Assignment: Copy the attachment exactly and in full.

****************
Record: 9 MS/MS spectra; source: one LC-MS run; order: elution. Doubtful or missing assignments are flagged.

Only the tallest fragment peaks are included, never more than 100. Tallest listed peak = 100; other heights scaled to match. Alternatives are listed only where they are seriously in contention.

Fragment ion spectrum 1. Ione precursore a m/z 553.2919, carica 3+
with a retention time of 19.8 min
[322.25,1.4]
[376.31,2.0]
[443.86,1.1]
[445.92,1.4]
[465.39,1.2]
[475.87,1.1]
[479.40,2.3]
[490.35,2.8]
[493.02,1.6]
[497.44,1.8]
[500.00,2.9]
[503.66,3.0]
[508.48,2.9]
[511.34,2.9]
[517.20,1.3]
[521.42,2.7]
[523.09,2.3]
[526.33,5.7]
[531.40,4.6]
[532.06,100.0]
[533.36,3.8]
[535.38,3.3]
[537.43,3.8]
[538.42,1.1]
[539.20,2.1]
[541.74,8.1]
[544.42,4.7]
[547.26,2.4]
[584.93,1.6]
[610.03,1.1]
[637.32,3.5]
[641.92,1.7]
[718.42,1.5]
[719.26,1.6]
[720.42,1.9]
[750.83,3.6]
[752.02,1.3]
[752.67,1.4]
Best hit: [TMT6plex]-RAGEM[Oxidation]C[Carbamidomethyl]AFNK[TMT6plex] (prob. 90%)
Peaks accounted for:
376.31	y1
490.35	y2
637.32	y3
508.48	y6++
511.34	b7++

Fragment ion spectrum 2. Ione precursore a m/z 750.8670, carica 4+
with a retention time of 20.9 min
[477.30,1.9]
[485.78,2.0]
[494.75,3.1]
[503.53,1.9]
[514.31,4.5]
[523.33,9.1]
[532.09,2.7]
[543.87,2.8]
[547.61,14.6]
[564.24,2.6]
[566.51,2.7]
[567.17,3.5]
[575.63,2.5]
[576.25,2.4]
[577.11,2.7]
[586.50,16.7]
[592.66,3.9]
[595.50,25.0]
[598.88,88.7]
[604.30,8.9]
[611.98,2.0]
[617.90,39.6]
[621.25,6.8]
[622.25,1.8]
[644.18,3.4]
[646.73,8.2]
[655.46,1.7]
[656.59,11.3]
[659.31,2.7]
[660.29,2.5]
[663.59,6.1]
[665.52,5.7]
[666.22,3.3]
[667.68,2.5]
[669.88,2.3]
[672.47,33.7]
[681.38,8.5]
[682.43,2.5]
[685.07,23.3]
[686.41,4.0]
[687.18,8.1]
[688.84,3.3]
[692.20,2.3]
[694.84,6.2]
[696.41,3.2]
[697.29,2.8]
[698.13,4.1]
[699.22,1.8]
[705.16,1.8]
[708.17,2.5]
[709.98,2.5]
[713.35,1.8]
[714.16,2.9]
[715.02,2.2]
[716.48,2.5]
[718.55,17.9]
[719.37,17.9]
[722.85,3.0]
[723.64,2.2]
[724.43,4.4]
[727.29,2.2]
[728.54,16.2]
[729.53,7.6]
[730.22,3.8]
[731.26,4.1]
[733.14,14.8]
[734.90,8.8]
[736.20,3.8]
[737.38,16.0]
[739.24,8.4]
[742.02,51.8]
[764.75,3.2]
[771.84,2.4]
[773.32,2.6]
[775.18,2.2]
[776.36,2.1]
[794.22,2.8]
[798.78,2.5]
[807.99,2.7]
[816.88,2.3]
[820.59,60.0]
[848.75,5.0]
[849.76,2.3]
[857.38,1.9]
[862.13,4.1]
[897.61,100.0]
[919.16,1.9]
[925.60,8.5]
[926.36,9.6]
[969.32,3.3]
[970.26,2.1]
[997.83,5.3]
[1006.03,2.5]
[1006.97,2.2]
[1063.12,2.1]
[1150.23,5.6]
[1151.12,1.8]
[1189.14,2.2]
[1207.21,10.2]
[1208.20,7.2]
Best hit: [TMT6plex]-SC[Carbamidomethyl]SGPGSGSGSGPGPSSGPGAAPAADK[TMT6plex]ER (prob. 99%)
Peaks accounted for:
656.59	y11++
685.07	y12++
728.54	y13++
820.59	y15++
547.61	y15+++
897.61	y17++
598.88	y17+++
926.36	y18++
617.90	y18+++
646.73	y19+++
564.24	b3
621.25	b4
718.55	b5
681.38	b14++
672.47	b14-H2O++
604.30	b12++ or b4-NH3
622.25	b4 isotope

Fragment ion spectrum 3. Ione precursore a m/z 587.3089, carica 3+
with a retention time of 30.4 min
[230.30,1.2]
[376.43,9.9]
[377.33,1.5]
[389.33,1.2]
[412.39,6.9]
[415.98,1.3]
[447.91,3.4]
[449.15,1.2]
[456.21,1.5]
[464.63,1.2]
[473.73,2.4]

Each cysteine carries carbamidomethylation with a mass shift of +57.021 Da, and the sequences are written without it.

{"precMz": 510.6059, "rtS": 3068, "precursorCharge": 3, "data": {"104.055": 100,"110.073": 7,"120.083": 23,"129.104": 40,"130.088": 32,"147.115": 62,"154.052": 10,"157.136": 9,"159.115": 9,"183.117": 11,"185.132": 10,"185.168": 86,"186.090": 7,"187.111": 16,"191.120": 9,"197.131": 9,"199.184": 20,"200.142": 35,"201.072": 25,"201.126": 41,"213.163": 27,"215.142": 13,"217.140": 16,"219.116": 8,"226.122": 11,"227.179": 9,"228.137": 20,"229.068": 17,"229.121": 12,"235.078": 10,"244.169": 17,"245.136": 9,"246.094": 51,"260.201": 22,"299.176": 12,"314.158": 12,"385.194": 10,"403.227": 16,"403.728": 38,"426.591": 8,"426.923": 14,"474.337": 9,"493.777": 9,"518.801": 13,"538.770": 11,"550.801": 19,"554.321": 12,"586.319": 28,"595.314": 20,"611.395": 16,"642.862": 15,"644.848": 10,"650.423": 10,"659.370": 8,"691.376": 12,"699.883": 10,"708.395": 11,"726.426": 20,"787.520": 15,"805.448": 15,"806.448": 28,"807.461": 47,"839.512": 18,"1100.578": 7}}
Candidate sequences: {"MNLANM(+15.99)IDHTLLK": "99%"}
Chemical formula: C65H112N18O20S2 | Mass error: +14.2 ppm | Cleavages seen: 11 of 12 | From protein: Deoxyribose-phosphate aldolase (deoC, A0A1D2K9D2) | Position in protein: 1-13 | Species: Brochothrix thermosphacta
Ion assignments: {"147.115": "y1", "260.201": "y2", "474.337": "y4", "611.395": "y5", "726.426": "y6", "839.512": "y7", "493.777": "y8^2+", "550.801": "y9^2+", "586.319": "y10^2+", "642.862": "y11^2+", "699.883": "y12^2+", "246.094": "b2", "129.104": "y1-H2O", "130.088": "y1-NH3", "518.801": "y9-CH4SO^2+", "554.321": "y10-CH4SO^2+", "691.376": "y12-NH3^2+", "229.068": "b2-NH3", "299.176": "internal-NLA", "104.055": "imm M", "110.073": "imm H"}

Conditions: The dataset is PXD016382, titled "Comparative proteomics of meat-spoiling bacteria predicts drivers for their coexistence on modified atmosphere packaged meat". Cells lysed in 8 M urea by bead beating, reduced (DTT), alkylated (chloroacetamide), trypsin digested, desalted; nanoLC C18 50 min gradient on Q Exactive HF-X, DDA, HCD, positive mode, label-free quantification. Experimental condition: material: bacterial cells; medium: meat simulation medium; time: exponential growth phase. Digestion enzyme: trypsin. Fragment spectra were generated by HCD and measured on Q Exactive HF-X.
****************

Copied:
Record: 9 MS/MS spectra; source: one LC-MS run; order: elution. Doubtful or missing assignments are flagged.

Only the tallest fragment peaks are included, never more than 100. Tallest listed peak = 100; other heights scaled to match. Alternatives are listed only where they are seriously in contention.

Fragment ion spectrum 1. Ione precursore a m/z 553.2919, carica 3+
with a retention time of 19.8 min
[322.25,1.4]
[376.31,2.0]
[443.86,1.1]
[445.92,1.4]
[465.39,1.2]
[475.87,1.1]
[479.40,2.3]
[490.35,2.8]
[493.02,1.6]
[497.44,1.8]
[500.00,2.9]
[503.66,3.0]
[508.48,2.9]
[511.34,2.9]
[517.20,1.3]
[521.42,2.7]
[523.09,2.3]
[526.33,5.7]
[531.40,4.6]
[532.06,100.0]
[533.36,3.8]
[535.38,3.3]
[537.43,3.8]
[538.42,1.1]
[539.20,2.1]
[541.74,8.1]
[544.42,4.7]
[547.26,2.4]
[584.93,1.6]
[610.03,1.1]
[637.32,3.5]
[641.92,1.7]
[718.42,1.5]
[719.26,1.6]
[720.42,1.9]
[750.83,3.6]
[752.02,1.3]
[752.67,1.4]
Best hit: [TMT6plex]-RAGEM[Oxidation]C[Carbamidomethyl]AFNK[TMT6plex] (prob. 90%)
Peaks accounted for:
376.31	y1
490.35	y2
637.32	y3
508.48	y6++
511.34	b7++

Fragment ion spectrum 2. Ione precursore a m/z 750.8670, carica 4+
with a retention time of 20.9 min
[477.30,1.9]
[485.78,2.0]
[494.75,3.1]
[503.53,1.9]
[514.31,4.5]
[523.33,9.1]
[532.09,2.7]
[543.87,2.8]
[547.61,14.6]
[564.24,2.6]
[566.51,2.7]
[567.17,3.5]
[575.63,2.5]
[576.25,2.4]
[577.11,2.7]
[586.50,16.7]
[592.66,3.9]
[595.50,25.0]
[598.88,88.7]
[604.30,8.9]
[611.98,2.0]
[617.90,39.6]
[621.25,6.8]
[622.25,1.8]
[644.18,3.4]
[646.73,8.2]
[655.46,1.7]
[656.59,11.3]
[659.31,2.7]
[660.29,2.5]
[663.59,6.1]
[665.52,5.7]
[666.22,3.3]
[667.68,2.5]
[669.88,2.3]
[672.47,33.7]
[681.38,8.5]
[682.43,2.5]
[685.07,23.3]
[686.41,4.0]
[687.18,8.1]
[688.84,3.3]
[692.20,2.3]
[694.84,6.2]
[696.41,3.2]
[697.29,2.8]
[698.13,4.1]
[699.22,1.8]
[705.16,1.8]
[708.17,2.5]
[709.98,2.5]
[713.35,1.8]
[714.16,2.9]
[715.02,2.2]
[716.48,2.5]
[718.55,17.9]
[719.37,17.9]
[722.85,3.0]
[723.64,2.2]
[724.43,4.4]
[727.29,2.2]
[728.54,16.2]
[729.53,7.6]
[730.22,3.8]
[731.26,4.1]
[733.14,14.8]
[734.90,8.8]
[736.20,3.8]
[737.38,16.0]
[739.24,8.4]
[742.02,51.8]
[764.75,3.2]
[771.84,2.4]
[773.32,2.6]
[775.18,2.2]
[776.36,2.1]
[794.22,2.8]
[798.78,2.5]
[807.99,2.7]
[816.88,2.3]
[820.59,60.0]
[848.75,5.0]
[849.76,2.3]
[857.38,1.9]
[862.13,4.1]
[897.61,100.0]
[919.16,1.9]
[925.60,8.5]
[926.36,9.6]
[969.32,3.3]
[970.26,2.1]
[997.83,5.3]
[1006.03,2.5]
[1006.97,2.2]
[1063.12,2.1]
[1150.23,5.6]
[1151.12,1.8]
[1189.14,2.2]
[1207.21,10.2]
[1208.20,7.2]
Best hit: [TMT6plex]-SC[Carbamidomethyl]SGPGSGSGSGPGPSSGPGAAPAADK[TMT6plex]ER (prob. 99%)
Peaks accounted for:
656.59	y11++
685.07	y12++
728.54	y13++
820.59	y15++
547.61	y15+++
897.61	y17++
598.88	y17+++
926.36	y18++
617.90	y18+++
646.73	y19+++
564.24	b3
621.25	b4
718.55	b5
681.38	b14++
672.47	b14-H2O++
604.30	b12++ or b4-NH3
622.25	b4 isotope

Fragment ion spectrum 3. Ione precursore a m/z 587.3089, carica 3+
with a retention time of 30.4 min
[230.30,1.2]
[376.43,9.9]
[377.33,1.5]
[389.33,1.2]
[412.39,6.9]
[415.98,1.3]
[447.91,3.4]
[449.15,1.2]
[456.21,1.5]
[464.63,1.2]
[473.73,2.4]

Each cysteine carries carbamidomethylation with a mass shift of +57.021 Da, and the sequences are written without it.

{"precMz": 510.6059, "rtS": 3068, "precursorCharge": 3, "data": {"104.055": 100,"110.073": 7,"120.083": 23,"129.104": 40,"130.088": 32,"147.115": 62,"154.052": 10,"157.136": 9,"159.115": 9,"183.117": 11,"185.132": 10,"185.168": 86,"186.090": 7,"187.111": 16,"191.120": 9,"197.131": 9,"199.184": 20,"200.142": 35,"201.072": 25,"201.126": 41,"213.163": 27,"215.142": 13,"217.140": 16,"219.116": 8,"226.122": 11,"227.179": 9,"228.137": 20,"229.068": 17,"229.121": 12,"235.078": 10,"244.169": 17,"245.136": 9,"246.094": 51,"260.201": 22,"299.176": 12,"314.158": 12,"385.194": 10,"403.227": 16,"403.728": 38,"426.591": 8,"426.923": 14,"474.337": 9,"493.777": 9,"518.801": 13,"538.770": 11,"550.801": 19,"554.321": 12,"586.319": 28,"595.314": 20,"611.395": 16,"642.862": 15,"644.848": 10,"650.423": 10,"659.370": 8,"691.376": 12,"699.883": 10,"708.395": 11,"726.426": 20,"787.520": 15,"805.448": 15,"806.448": 28,"807.461": 47,"839.512": 18,"1100.578": 7}}
Candidate sequences: {"MNLANM(+15.99)IDHTLLK": "99%"}
Chemical formula: C65H112N18O20S2 | Mass error: +14.2 ppm | Cleavages seen: 11 of 12 | From protein: Deoxyribose-phosphate aldolase (deoC, A0A1D2K9D2) | Position in protein: 1-13 | Species: Brochothrix thermosphacta
Ion assignments: {"147.115": "y1", "260.201": "y2", "474.337": "y4", "611.395": "y5", "726.426": "y6", "839.512": "y7", "493.777": "y8^2+", "550.801": "y9^2+", "586.319": "y10^2+", "642.862": "y11^2+", "699.883": "y12^2+", "246.094": "b2", "129.104": "y1-H2O", "130.088": "y1-NH3", "518.801": "y9-CH4SO^2+", "554.321": "y10-CH4SO^2+", "691.376": "y12-NH3^2+", "229.068": "b2-NH3", "299.176": "internal-NLA", "104.055": "imm M", "110.073": "imm H"}

Conditions: The dataset is PXD016382, titled "Comparative proteomics of meat-spoiling bacteria predicts drivers for their coexistence on modified atmosphere packaged meat". Cells lysed in 8 M urea by bead beating, reduced (DTT), alkylated (chloroacetamide), trypsin digested, desalted; nanoLC C18 50 min gradient on Q Exactive HF-X, DDA, HCD, positive mode, label-free quantification. Experimental condition: material: bacterial cells; medium: meat simulation medium; time: exponential growth phase. Digestion enzyme: trypsin. Fragment spectra were generated by HCD and measured on Q Exactive HF-X.